Much of the ineffectiveness and unpopularity of Congress stems from the “laziness” and selfishness of career politicians, Senator Tom Coburn (R-OK)  said this morning during a CPAC discussion on what ails the legislative branch.

Statesmanship and strong leadership require sacrifice, Coburn said. No wonder President Obama is emboldened to go around Congress and overstep his executive powers, he suggested.

“The conflict on both sides of the aisle is, ‘My political career trumps the best interests and thoughts of our founders,’ ” Coburn said in an onstage conversation about the relevance of Congress with columnist and author George F. Will.

CPAC, the annual Conservative Political Action Conference that attracts thousands of activists and politicians from across the nation, runs through Saturday at the Gaylord convention center complex along the Potomac River just outside Washington, D.C., in suburban Maryland.

Playing moderator in the Coburn-Will chat was former American Conservative Union chairman David Keene, now opinion editor of The Washington Times.

Coburn, a physician who is retiring from the Senate at the end of the year, won applause by making the case for term limits to reinvigorate what some conservatives refer to as a “perpetual lame duck” Congress.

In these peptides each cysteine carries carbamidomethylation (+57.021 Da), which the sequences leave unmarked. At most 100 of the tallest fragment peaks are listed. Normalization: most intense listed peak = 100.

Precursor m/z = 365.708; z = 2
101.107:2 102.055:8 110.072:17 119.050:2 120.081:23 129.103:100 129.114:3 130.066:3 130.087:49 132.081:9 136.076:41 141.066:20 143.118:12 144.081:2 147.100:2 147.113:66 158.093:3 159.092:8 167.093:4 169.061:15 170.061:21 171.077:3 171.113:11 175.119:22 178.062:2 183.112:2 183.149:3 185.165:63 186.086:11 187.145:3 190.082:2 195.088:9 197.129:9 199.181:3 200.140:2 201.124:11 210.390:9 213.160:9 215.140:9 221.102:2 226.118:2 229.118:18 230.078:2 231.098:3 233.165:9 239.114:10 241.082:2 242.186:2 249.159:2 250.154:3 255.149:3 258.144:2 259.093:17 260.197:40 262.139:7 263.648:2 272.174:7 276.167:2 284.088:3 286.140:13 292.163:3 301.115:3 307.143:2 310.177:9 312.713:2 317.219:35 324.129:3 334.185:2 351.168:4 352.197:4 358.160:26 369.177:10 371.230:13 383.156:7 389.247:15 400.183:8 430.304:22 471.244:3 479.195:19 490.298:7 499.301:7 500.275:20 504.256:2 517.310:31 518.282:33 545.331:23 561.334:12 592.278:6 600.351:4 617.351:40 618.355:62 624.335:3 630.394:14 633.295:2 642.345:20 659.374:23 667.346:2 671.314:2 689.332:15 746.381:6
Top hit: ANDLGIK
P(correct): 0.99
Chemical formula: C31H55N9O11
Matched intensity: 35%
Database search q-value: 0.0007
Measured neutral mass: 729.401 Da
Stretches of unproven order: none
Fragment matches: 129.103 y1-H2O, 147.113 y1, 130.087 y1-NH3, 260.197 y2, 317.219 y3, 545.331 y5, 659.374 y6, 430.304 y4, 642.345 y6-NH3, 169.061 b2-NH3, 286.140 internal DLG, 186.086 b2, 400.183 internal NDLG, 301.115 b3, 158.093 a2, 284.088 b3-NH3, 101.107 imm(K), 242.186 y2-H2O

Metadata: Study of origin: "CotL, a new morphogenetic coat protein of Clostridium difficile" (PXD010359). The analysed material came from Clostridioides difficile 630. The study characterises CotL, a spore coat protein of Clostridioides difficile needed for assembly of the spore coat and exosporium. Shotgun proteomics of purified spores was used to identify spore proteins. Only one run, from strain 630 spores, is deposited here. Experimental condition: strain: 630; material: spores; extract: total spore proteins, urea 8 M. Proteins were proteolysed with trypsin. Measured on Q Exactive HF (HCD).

Will argued that the growth of the federal government is to blame for congressional ineffectiveness. Conservatives need to “re-acquire suspicion of executive power,” he said, noting: “Try and think of something that is not considered a federal responsibility; you can’t.”

Coburn said Congress does have a role in encouraging prosperity. “You hardly ever hear us talk about being effective champions for those who need our help.” he said, adding:

“We have a great moral ground to fight from if we would verbalize it and explain what we mean … When we help, we ought to be helping not hindering.”

Ultimately, Will said, the courts must referee the separation of powers created by the Constitution:

“Conservatives have to turn to the courts and find friends … It’s time for Congress to make its case.”

This story was produced by The Foundry’s news team. Nothing here should be construed as necessarily reflecting the views of The Heritage Foundation.